More Than 21% Cognizant Employees May Have Resigned In Last 90 Days
Cognizant is going through a rough patch as it is being forced to decline new business because its workers are leaving in droves.
Its quarterly annualised attrition was 21% for the quarter ended March 2021.
Out of this, 18% was voluntary attrition.
In comparison, rivals TCS, Infosys, Wipro, and HCL Tech’s attrition stood at 8.6%, 13.9%, 15.5%, and 11.8% respectively.
This is happening at a time when there is a great demand for outsourcing.
Retention Measures Bear Minimal Results
Another factor to be considered is the booming demand for specific IT roles who are being offered extravagant perks to commit to any one company.
According to analysts, the firm’s attrition rate is going to see another spike in Q2 and will start to slowly recover in the second half.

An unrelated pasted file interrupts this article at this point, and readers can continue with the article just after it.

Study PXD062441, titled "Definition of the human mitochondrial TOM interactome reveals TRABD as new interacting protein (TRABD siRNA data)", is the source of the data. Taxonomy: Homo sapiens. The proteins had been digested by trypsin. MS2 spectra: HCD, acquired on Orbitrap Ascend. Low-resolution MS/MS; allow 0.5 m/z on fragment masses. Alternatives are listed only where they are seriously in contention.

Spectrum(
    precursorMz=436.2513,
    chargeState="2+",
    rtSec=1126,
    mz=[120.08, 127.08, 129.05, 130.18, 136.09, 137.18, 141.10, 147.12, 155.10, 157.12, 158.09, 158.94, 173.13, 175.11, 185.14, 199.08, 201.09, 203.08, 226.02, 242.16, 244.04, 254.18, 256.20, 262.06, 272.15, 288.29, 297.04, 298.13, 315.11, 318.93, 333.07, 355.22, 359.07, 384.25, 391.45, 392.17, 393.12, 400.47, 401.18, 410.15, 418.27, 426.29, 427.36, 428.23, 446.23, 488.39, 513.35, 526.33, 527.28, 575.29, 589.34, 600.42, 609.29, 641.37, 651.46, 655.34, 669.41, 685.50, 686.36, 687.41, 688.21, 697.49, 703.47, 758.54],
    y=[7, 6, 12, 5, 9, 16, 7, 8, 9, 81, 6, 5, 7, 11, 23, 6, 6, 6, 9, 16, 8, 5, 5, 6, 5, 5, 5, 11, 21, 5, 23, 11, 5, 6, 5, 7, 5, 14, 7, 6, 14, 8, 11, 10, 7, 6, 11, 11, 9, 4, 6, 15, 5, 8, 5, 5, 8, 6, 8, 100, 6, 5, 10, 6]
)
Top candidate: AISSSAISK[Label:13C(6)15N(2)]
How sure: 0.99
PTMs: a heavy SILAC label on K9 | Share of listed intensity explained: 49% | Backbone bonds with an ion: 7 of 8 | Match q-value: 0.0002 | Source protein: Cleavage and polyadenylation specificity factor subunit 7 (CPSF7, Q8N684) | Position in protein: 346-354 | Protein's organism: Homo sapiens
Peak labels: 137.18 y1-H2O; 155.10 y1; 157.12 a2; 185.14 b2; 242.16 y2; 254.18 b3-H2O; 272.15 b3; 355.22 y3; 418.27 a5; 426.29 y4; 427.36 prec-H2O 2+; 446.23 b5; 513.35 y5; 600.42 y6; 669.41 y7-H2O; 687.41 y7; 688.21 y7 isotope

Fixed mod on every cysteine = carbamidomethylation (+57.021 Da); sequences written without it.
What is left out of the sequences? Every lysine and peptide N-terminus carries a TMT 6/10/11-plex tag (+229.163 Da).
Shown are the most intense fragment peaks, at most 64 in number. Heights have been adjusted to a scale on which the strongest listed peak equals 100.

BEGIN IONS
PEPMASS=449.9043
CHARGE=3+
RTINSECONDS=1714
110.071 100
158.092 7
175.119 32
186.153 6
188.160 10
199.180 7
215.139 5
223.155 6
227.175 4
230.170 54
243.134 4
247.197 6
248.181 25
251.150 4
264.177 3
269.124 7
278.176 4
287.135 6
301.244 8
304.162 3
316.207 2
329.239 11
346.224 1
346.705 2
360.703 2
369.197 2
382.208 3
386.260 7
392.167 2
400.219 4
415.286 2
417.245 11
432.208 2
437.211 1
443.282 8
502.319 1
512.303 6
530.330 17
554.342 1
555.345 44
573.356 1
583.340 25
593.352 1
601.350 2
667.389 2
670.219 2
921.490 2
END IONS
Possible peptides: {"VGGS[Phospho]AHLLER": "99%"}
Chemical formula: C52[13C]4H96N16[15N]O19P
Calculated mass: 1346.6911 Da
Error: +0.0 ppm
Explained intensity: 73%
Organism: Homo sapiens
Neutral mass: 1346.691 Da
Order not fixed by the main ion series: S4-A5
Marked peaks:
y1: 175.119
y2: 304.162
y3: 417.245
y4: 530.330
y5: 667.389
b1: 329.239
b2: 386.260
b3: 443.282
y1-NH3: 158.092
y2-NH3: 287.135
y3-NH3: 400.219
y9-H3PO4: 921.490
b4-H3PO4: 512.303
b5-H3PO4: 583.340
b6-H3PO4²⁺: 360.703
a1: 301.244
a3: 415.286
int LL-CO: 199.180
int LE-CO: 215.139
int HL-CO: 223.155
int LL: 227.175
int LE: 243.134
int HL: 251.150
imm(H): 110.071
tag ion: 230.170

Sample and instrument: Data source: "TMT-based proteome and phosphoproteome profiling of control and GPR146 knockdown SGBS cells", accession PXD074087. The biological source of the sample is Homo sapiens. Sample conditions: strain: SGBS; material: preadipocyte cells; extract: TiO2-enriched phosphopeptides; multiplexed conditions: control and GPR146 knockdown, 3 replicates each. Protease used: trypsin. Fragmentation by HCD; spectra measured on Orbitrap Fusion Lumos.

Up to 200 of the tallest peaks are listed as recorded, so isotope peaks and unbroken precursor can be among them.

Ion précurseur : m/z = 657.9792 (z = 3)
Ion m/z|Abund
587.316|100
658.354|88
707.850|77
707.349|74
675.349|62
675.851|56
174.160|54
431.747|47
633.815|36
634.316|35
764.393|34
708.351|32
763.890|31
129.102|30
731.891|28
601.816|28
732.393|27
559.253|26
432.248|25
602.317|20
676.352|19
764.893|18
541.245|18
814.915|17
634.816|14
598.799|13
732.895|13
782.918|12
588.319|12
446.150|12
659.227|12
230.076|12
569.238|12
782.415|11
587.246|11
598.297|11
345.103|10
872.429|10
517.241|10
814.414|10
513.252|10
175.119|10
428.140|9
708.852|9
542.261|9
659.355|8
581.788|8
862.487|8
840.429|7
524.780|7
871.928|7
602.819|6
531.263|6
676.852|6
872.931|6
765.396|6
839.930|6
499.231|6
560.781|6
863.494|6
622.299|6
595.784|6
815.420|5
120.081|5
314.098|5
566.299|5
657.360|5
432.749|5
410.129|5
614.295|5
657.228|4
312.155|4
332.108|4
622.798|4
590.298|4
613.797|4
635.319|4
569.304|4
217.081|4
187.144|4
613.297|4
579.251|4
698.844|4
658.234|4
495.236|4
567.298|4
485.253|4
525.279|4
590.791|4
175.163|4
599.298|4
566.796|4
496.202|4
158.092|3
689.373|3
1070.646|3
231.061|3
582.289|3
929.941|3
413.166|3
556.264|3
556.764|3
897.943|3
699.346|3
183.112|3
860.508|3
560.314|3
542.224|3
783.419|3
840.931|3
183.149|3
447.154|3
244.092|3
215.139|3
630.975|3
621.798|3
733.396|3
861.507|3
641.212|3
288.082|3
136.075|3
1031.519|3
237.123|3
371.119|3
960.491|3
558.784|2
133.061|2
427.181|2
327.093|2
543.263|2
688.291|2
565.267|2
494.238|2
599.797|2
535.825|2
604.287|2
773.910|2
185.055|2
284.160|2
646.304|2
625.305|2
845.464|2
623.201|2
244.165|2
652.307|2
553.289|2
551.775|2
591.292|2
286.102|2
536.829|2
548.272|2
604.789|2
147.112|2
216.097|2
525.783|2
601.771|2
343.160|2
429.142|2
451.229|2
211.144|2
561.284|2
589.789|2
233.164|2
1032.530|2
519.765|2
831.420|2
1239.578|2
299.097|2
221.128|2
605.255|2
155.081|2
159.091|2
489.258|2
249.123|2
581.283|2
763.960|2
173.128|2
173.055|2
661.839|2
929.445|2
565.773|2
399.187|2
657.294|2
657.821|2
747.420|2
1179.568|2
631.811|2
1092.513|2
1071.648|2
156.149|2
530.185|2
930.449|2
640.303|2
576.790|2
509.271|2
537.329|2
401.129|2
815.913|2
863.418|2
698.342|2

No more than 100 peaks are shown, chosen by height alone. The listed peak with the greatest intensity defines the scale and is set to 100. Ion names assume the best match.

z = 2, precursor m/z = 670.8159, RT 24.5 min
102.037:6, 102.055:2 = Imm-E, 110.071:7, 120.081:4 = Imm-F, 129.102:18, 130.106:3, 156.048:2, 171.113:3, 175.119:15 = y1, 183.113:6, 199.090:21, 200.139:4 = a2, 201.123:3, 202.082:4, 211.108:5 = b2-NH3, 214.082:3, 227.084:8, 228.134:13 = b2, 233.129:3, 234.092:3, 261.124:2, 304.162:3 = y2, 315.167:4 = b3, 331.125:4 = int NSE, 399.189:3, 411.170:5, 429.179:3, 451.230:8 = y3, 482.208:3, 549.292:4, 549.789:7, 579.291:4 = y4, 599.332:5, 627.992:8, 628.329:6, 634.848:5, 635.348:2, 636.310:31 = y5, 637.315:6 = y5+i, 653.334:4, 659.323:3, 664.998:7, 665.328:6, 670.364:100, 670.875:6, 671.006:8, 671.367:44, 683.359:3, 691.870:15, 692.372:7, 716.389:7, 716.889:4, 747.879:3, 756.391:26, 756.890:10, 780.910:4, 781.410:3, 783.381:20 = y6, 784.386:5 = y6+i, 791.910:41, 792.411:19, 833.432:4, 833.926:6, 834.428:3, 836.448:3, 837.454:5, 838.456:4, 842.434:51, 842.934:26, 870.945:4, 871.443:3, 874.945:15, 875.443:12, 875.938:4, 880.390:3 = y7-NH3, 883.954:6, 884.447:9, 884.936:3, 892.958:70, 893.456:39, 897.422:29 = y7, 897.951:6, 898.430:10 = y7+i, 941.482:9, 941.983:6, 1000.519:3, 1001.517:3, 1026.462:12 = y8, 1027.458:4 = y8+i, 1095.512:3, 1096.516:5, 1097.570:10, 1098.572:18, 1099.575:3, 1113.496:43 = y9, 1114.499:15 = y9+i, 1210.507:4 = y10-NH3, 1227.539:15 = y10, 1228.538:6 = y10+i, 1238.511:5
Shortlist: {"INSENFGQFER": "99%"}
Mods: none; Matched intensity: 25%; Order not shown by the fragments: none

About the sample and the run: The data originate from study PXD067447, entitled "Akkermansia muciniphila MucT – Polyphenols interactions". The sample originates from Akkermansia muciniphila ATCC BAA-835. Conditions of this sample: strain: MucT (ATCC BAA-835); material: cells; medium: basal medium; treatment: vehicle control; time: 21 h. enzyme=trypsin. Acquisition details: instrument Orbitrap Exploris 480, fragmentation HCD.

This is despite the company’s best efforts at talent retention such as quarterly promotions, salary hikes, training and job rotations.
It also inducted a record number of freshers in May.
Leaders And Executives Quit
The firm has had to let go of several of its leaders as well who had spent decades with the company.
Since CEO Brian Humphries took charge in 2019, senior executives Arun Baid and Dan Smith have left the company.
These executives have been snapped up by private equity firms and global IT/BPM services companies.
Mindtree, Firstsource, Bristlecone (part of Mahindra & Mahindra), Collabera, Hitachi Vantara, Zensar, Qualitest and Virtusa are eight companies which have selectively picked ex-Cognizant leaders as their CEOs.
Multiplier Effect Poses Another Challenge
This creates another problem for Cognizant since these leaders take along Cognizant employees with them to join their new ventures.
For example, one senior executive will bring onboard a few program managers/team leads.
These team leads, in turn, hire engineers from their team and so on, creating a multiplier effect.
Cognizant will also have to watch the number of promotions and the quantum of hikes that it hands out because its pace of growth is lower than its peers.
It lost market share to its peers due to insourcing, with a ransomware attack also impacting service delivery.
It also lost out on large revenue opportunities, a fact made evident as it has not announced large deals as TCS, Infosys, or Wipro have.